"Oh, it's too bad Sheila couldn't be there to sing. Is she sick?" - "No, we decided to save $100!"

    And...saving the church money over the summer by cutting the paid singers can have the same effect.

    Now, if your priest has asked to you make cuts and save money, go for it. If he has not...

    Thoughts, friends?
  • Issues to consider:
    [1] Prevailing wage: in a lot of places, there's an actual labor market for paid choristers. It's not all about money--conditions, quality of music, etc. count--but it often is.
    [2] Make up of the choir: I pay my singers $85 per week, but we rehearse only for 90 minutes before Mass. They like the compact schedule. This doesn't work well with a predominantly volunteer choir that needs a weeknight rehearsal (although I've done it and *made* it work).
    [3] Pastors can be persuaded (through entirely honorable means) that choral programs can almost pay for themselves in increased Mass attendance, in direct financial support (tricky, but possible), and in greater choir participation, which often cements whole families more tightly to the parish.
    [4] Catholic parishes tend to be cheapskates in this area: a bit of strategic comparison with patterns in other ecclesial entities (even when adjusted for real [as opposed to perceived] personal/family income differences) can be persuasive.
    [5] Saving money in the choir budget through absences allows for doing extra things for big days.
  • Dove
    Posts: 16
    Frogman, I agree with you totally. Unless and until you know the politics in the parish, and are in the ruling party, you could be shooting yourself in the foot. Personally, I would rather teach an all-volunteer schola than hire any professionals. As soon as you hire professionals you are giving your schola the message that they are not good enough. If you rehearse with your schola twice a week they will improve very quickly. As they get better you will attract more advanced singers. Maybe you won't be able to do 2 liturgies a week at first, but proceed brick by brick.
    There is a paid group that sings about once a month at our parish and I think they are paid $400 per mass. They sing polyphony and chant. They sing on special occasions too, such as Christmas Midnight Mass and this does in fact send the message that our choirs are not up to the job.
    Thanked by 1hilluminar
  • OlbashOlbash
    Posts: 310
    @BMP- I echo the sentiments of Chonak, Noel, et al., in cautioning you to consider carefully how you reconfigure things at your new parish. You must balance good stewardship of parish funds against treating employees, who often depend on even these small amoutns of money for their livelihood, with fairness and compassion. Make sure you're "up front" with them about what you want to do, and ask for their input. They might surprise you, and actually *want* to help you improve the program!

    As for funerals, a separate organist and cantor is *always* preferable, with very rare exception, for all of the reasons stated. (Incidentally, if you need a cantor or organist to work with, call me! Warwick is closer to me than Beverly, MA, where I do lots of funerals...)

    Finally, to answer the original question of this post, I believe the rate for singers at first-rate music programs in the Boston area are around $80 per call. In Boston, churches (esp. those located in places easily accessible by public transit) are able to keep rates low due to the huge number of music students in the area. When I work as a cantor, I get anywhere from $75-$125 for a regular Mass, $100-$200 for funerals, $150-$250 for weddings. The rates fluctuate greatly by neighborhood, quality of music program, whim of priest, etc.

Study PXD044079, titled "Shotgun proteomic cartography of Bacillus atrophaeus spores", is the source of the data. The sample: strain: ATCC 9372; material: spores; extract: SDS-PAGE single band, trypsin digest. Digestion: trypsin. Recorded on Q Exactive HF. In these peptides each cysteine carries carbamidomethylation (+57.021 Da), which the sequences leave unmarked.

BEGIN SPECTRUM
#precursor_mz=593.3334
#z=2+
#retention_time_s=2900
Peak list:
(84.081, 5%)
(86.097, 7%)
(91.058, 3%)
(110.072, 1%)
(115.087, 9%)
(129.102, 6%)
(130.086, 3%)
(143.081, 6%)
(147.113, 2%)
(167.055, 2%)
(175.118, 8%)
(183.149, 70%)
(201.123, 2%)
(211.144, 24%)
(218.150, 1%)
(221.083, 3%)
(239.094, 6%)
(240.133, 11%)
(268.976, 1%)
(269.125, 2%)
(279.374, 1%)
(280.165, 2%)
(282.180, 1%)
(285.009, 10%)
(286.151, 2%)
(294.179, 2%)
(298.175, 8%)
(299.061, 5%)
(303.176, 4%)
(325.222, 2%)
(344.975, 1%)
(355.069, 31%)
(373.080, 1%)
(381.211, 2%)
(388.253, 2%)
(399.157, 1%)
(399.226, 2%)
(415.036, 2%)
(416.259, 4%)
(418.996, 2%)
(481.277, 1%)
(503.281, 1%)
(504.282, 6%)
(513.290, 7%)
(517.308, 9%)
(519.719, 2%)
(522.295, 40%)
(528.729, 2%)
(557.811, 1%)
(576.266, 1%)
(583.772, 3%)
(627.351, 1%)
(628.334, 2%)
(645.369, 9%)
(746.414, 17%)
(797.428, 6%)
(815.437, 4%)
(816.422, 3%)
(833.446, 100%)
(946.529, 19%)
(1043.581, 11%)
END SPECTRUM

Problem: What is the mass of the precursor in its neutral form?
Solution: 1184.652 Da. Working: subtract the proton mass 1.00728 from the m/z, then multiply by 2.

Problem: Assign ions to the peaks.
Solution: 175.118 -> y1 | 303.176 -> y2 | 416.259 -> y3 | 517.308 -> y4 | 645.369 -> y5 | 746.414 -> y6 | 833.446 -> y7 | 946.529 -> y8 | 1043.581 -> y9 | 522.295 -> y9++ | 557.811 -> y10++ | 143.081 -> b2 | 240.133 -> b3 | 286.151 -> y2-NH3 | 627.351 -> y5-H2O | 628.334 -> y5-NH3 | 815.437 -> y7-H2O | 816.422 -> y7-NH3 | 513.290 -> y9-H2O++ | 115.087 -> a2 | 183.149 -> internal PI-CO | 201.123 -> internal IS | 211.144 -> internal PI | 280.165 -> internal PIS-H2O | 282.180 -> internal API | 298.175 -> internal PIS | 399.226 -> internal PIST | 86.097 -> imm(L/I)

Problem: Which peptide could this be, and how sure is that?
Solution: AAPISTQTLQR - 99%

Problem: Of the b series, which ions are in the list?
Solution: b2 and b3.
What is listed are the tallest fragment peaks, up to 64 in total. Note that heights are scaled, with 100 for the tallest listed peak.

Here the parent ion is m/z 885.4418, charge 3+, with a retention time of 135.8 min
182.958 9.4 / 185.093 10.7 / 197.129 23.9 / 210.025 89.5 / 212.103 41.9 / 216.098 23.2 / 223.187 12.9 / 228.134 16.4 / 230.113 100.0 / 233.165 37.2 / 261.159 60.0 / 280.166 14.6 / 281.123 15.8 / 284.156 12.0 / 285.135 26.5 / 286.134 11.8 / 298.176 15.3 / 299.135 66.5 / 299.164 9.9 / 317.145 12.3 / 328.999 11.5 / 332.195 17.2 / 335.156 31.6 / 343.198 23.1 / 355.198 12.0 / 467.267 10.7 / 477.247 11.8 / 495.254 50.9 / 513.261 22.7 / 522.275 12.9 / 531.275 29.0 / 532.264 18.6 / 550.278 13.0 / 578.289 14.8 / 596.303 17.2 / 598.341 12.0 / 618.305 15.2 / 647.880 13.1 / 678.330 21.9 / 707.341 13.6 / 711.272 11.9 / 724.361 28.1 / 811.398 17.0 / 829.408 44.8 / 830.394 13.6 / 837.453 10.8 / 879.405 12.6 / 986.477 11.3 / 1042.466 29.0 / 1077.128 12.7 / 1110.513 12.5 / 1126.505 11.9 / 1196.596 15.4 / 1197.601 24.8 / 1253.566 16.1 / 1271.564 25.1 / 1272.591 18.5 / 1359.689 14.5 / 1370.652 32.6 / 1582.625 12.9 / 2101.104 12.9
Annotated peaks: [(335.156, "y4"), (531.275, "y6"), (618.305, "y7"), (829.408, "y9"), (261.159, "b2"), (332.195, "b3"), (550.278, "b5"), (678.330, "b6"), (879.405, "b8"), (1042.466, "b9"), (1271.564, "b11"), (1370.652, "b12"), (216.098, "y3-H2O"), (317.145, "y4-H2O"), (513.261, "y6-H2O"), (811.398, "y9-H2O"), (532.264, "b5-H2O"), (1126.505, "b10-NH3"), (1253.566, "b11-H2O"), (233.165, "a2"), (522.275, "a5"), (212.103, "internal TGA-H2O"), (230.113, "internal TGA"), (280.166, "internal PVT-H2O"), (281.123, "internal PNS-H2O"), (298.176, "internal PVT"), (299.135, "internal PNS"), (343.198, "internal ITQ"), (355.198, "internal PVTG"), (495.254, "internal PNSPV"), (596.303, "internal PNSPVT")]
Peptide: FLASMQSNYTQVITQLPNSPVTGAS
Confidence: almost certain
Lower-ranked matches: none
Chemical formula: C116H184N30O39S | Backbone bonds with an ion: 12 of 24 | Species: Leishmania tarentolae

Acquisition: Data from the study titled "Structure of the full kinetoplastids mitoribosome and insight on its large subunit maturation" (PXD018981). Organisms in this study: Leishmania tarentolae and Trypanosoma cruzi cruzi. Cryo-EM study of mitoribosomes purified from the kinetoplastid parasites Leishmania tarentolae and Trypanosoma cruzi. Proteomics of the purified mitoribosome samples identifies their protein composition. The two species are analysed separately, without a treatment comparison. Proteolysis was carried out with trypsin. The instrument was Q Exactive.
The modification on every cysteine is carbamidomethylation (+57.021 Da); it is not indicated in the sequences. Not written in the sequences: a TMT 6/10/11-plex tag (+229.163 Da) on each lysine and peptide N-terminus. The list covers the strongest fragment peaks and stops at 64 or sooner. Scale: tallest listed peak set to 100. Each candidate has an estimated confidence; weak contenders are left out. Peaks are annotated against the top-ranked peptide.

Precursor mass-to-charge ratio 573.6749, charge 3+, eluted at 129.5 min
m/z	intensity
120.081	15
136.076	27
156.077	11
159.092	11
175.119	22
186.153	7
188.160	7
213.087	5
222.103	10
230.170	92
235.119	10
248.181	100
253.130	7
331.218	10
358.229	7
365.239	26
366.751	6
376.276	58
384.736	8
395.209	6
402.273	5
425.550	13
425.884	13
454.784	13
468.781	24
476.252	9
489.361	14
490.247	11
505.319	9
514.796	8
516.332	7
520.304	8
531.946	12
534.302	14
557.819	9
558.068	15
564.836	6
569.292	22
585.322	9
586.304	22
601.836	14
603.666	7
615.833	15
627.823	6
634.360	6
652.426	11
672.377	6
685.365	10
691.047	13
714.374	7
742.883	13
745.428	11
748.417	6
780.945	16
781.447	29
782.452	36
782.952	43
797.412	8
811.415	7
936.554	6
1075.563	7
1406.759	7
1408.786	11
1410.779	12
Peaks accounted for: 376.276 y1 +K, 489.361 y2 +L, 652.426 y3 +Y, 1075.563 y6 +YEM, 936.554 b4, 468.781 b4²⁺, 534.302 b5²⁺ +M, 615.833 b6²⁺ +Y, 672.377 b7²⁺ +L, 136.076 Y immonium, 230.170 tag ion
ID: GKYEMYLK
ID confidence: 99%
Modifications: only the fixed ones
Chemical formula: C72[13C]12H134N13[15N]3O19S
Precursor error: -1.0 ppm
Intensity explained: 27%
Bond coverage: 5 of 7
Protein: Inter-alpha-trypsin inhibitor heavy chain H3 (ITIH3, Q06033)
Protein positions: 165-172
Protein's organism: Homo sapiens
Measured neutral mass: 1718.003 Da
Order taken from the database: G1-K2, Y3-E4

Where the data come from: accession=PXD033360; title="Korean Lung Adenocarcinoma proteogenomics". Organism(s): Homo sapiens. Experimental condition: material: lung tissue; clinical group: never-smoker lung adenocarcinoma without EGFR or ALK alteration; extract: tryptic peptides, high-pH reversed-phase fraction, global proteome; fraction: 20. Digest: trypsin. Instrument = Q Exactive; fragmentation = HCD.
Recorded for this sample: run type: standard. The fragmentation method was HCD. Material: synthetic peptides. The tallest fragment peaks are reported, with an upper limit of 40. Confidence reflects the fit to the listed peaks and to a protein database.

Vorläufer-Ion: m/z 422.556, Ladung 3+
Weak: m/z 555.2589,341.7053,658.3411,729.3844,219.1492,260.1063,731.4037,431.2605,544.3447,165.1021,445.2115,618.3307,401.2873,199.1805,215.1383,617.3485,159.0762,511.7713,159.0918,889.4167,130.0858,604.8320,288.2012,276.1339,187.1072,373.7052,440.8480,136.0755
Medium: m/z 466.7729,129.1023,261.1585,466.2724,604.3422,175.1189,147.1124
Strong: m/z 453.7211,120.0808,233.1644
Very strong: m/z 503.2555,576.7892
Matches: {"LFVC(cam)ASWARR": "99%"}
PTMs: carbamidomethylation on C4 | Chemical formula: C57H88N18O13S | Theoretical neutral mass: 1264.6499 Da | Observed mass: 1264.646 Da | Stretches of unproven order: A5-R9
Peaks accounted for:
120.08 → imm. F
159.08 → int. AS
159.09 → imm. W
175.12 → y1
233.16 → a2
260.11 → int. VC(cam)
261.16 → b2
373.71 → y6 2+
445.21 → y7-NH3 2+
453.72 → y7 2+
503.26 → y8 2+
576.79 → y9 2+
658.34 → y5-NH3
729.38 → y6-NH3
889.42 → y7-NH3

• Mark P.
    Posts: 248
    I'd echo Olbash's post on human relations. The Catholic church has a miserable reputation in its dealings with church musicians. Moreover, I wouldn't be trying to save the Pastor money unless he's specifically asked you to. Standard management practice is to do your job and do it well and not try to fix up the whole company.
  • Thank you all for your responses to this thread. They have offered much food for thought.
  • Richard MixRichard Mix
    Posts: 1,679
    Hi Adam,

    Your original post didnt specify locality, which is a big factor. The Oakland diocese sets the minimum fee for cantors at $55 per call, whether rehearsal or mass, while substitutes at San Francisco churches can expect $70-100. These are both lower than AGMA rates which start at $75/hour.

    Like BruceL, I can't see an upside to the proposed sliding scale, which will either greatly irk undergraduate hotshots or price out willing doctors, and suggest that you pay according to proven ability instead.
  • I am a choral scholar and was paid $25 per call before receiving my degree and $50 after. Keep in mind this is the south (south and north Carolina) where there is little support for programs that pay core professional singers.
  • I, like Franny, am in the South, and my church job is for Anglicans. I inherited 8 section leaders who, 10 years ago, were paid $30 per service (the choir rehearsal is on Sunday mornings before the one sung liturgy, which is high-church Anglican out the wazoo--plainsong, Anglican chant, 1 or 2 motets, a different "Communion Service" each season, two sung Passions and an orchestral Mass at Christmas Eve and Easter). For various reasons unrelated to their ability and unrelated to me, four of them left soon after my predecessor left, and while the vestry wanted to cut the music budget, I argued for raises. We're up to $40/call and double pay on holydays for the veterans (all 50+, lovely singers with no training but tons of experience) and $50 for the soprano, of which we've had three different undergrad voice majors. They sing from Holy Cross Sunday to Pentecost; the summer is all volunteers. (There are 8-10 members of the church who sing in the choir, depending on job/family/school situations.) That level of pay is on the low end for the local Protestants, some of whom pay both singers and instrumentalists for an 'orchestra'; and considered exorbitant by the Catholic parishes, who mostly don't pay people except for the organist. I am a volunteer schola director and get no monetary support from the diocese or the two parishes which have Sunday-obligation EFs where my schola assists (not because the pastors don't want to, but both parishes are pretty small and not rich).

    I am presently seeking a new soprano section leader and am having a terrible time of it, as finding one who can sightread well and then take the time to learn the music, sing with a lovely tone in both choral and solo contexts, and be friendly and supportive with the choir members, is quite difficult.

    If anyone knows of a good soprano in the South looking for a job, message me privately and I'll give the particulars.
  • mrcoppermrcopper
    Posts: 640
    Richard Mix hit what I saw as the first problem with your scale: I'd go for a basic rate for anyone, and more as and if you realize that a particular singer helps the overall music in your program. And as another factoid, my daughter, a good natural singer (studied violin since she was 2, sung since 9) but mostly an untrained singer, 2d year college, is content to get $30 a service but has been paid up to $100 a service in Virginia and Delaware. To me, 30 seems low (roughly 4-5 hours time counting travel) and 100 high.